Lawmaking through the House and Senate visualized

Posted to Network Visualization  |  Tags: ,  |  Nathan Yau

Researchers at the University of Washington’s Center for American Politics and Public Policy built the Legislative Explorer to show the lawmaking process in action. The visualization allows you to watch over 250,000 bills and resolutions introduced from 1973 to present.

The left half represents the U.S. Senate, with senators sorted by party (blue=Democrat) and a proxy for ideology (top=liberal). The House is displayed on the right. Moving in from the borders, the standing committees of the Senate and House are represented, followed by the Senate and House floors. A bill approved by both chambers then moves upward to the President’s desk and into law, while an adopted resolutions (that does not require the president’s signature) moves downward.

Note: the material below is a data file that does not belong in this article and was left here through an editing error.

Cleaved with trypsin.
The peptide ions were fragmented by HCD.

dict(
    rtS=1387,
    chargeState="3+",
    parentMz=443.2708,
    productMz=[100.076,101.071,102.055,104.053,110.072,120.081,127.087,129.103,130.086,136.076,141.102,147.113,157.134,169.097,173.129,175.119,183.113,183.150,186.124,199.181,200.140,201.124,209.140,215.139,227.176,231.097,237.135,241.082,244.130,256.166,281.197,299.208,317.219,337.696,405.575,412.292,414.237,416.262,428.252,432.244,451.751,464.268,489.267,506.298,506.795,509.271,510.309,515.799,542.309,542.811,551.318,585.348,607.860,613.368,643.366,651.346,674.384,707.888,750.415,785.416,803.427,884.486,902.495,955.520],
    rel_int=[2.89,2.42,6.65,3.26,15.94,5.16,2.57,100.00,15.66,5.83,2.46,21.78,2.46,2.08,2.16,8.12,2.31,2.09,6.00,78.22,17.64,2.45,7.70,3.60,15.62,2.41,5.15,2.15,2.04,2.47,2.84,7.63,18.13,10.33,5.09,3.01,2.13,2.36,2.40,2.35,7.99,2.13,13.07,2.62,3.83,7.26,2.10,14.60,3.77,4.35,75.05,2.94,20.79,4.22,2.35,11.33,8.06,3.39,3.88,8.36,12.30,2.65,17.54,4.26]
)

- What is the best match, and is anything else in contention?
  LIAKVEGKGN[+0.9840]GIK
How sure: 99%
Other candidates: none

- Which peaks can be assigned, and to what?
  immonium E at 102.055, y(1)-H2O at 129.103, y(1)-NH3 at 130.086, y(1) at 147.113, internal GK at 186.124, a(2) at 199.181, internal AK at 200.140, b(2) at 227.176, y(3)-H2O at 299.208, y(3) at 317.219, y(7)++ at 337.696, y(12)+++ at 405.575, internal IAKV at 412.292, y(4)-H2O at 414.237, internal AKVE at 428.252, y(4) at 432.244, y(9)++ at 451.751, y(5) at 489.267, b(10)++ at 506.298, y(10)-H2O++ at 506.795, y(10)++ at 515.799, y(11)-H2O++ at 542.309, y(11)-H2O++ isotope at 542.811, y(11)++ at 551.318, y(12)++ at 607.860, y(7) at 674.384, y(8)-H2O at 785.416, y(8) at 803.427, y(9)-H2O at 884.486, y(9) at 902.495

Each dot represents a bill, so you can see them move through the levels. Use the drop-down menus at the top to focus on a Congress, a person, party, topic, and several other categorizations. Or use the search to focus on specific bills. Finally, when you do press play, be sure to keep an eye on the counters on the bottom.

Favorites

Unemployment in America, Mapped Over Time

Watch the regional changes across the country from 1990 to 2016.

Famous Movie Quotes as Charts

In celebration of their 100-year anniversary, the American Film Institute selected the 100 most memorable quotes from American cinema, and …

This is an American Workday, By Occupation

I simulated a day for employed Americans to see when and where they work.

Real Chart Rules to Follow

There are rules—usually for specific chart types meant to be read in a specific way—that you shouldn’t break. When they are, everyone loses. This is that small handful.